And in Michigan, in particular, women have been directly questioned in recent months. In addition to the now-famous “this woman from Michigan” contemptuously launched by Donald Trump in the spring to designate her, Governor Gretchen Whitmer’s opponents usually use offensive language against her. Michigan Secretary of State Jocelyn Benson has also received a bunch of insults from President Trump on Twitter.
“This man is so afraid of strong women,” says Paula Martinos-Mantay. She and her companions do not plan to rest on the morning of November 4. “If Republicans win, anyone who doesn’t want Trump is going to take to the streets. If the Democrats win, armed lunatics, the ones we fear the most, will come out.”
As if to confirm its fears, the FBI just arrested a few days later 13 militiamen linked to a far-right group who planned to kidnap Governor Whitmer and government officials before the presidential election.
“We don’t take anything for granted. But I feel that things are moving in our direction, says Paula Martinos-Mantay. In Michigan, we lost by 10,704 votes in 2016. That number is tattooed in my head. At each political meeting in which I have participated since 2016, I write the number: 10,704. That is two votes per polling station. If I could have done something, I would have changed that.”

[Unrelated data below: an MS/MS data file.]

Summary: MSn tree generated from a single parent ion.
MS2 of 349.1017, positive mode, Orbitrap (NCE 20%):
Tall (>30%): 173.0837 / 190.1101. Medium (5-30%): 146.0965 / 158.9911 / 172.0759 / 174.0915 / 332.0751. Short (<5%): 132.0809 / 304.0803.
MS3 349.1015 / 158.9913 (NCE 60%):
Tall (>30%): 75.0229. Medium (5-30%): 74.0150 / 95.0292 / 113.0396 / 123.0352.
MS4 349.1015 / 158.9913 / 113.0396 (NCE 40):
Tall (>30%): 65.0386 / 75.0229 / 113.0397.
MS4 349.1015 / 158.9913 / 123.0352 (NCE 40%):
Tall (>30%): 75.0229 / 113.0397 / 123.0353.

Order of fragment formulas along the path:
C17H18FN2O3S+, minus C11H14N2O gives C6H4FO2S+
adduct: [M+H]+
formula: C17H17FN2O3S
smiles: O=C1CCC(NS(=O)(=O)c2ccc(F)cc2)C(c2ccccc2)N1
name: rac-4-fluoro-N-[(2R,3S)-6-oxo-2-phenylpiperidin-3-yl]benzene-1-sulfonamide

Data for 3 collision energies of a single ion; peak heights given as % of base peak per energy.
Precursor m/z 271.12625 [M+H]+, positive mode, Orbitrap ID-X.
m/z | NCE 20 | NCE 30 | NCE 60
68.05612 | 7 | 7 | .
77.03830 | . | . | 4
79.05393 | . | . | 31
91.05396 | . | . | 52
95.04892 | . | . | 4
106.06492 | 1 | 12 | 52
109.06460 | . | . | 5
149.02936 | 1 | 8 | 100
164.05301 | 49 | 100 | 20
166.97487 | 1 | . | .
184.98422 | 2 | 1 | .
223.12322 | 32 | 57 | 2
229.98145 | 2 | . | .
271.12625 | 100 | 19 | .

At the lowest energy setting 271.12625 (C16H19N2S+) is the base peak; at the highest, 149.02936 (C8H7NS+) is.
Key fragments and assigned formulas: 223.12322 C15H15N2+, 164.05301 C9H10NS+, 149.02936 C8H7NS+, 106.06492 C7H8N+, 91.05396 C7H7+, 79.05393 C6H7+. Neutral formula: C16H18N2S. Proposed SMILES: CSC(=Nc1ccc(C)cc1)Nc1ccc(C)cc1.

Other women at the front
This year marks the 100th anniversary of the adoption of the 19th Amendment to the US Constitution that guarantees and protects women’s right to vote. The League of Women Voters (LWV), a non-partisan organization founded by suffragists in 1920, remains active in promoting the right to vote for all. We met with their representatives in Michigan.
Rhonda Craig (Detroit)
“According to what we hear, there are three times as many people who have registered this year on the electoral lists. I believe there will also be a higher turnout, at least here in Detroit. I see the older generations putting pressure on the young about the importance of going to vote. And that’s what I tell grandparents, to tell their grandchildren about it. They experienced the restrictions on the right to vote, especially African Americans. They know that voting is one way to reduce racial discrimination. They remember a time when they had a battle just for the right to vote. So what they say is: vote, because there are people who don’t want you to vote.”
Courtney Winell (Grand Rapids), Fran Eckenrode and MerriKay Oleen-Burkey (Kalamazoo)